• those times when you might need an extra set of hands 
  • showing up when I’m needed
  • fitting in to your schedule.

My employment agreement must:

  • clearly state the uncertain hours and casual nature of the work.

Remember, I do not have to accept any offer of work given, as I may have other work that I’m doing at that time. Even though I only work when you need me to, I’m still entitled to paid leave. And, if the work I’m doing becomes more regular you need to think about taking me on as a permanent employee.

Use our Employment Agreement Builder (external link) to create contracts tailored to your business.

Contractor

Contractor

I’m not classed as an employee. I can help you with:

  • my special skills or knowledge 
  • working for a limited time
  • bringing my own tools and equipment with me. 

You should give me:

  • a contract service agreement
  • an agreed time frame to complete the work.

Remember, because I’m a contractor I get to decide how to do my job by the deadline. So, unless we’ve agreed differently, this means that I might work from home and whatever hours might suit me best. I also sort out my own obligations with Inland Revenue and ACC so you don’t have to, unless I earn scheduler payments as listed in IR330.

Tax code declaration (IR330) (external link)  – Inland Revenue

Intern

Unpaid intern or volunteer

I’m not classed as an employee. I can help you with:

  • freeing up your time
  • doing one-off jobs 
  • charity work or anything that might give me new experiences or skills.

I should have from you:

  • any training that is required to do the task 
  • a record of when I worked for you
  • a written agreement that explains this is an unpaid internship/volunteer position only, what the nature of my work is, and how long we’ve agreed it should last.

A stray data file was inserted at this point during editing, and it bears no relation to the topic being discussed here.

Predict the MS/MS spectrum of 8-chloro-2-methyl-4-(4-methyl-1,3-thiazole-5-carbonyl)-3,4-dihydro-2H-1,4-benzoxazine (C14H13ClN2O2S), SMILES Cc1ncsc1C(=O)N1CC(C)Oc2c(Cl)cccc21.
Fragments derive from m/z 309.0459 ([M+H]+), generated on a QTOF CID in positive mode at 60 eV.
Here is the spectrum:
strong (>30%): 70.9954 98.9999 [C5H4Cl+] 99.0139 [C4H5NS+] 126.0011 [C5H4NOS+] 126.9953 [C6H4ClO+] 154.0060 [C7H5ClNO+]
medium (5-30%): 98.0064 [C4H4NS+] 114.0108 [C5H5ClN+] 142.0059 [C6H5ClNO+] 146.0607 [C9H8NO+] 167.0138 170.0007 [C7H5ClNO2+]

Remember, you need to keep me safe and so should give me any health and safety training or equipment that I might need. Note that Inland Revenue could see koha or gratuity that you give me as payment. If you find that you are regularly giving gratuity or paying me then you may want to think about making me into an employee.

 

 When you're done, follow the links in the answers for more details. NOTE: tax laws for contractors change on 1 April 2017. This quiz will be updated then.

All paid employees need

  • Any equipment needed to do their job, like a computer.
  • A signed employment agreement specific to their role and employee type (includes things like hours of work, location of work, description of work, and salary) — use our Employment Agreement Builder to create contracts tailored to your business.
  • A tax code declaration (IR330).
  • Relevant KiwiSaver forms (for New Zealand residents or those on a long-term visa).
  • Health and safety training and equipment.

Remember, you also need to:

  • Register as an employer with Inland Revenue.
  • Deduct PAYE from their salary/wages, which you record in your Employer monthly schedule (IR348) and Employer deductions form (IR345).
  • Pay annual ACC levies.

Tax code declaration (IR330) (external link)  — Inland Revenue

Form IR348 (external link) — Inland Revenue

Form IR345 (external link) — Inland Revenue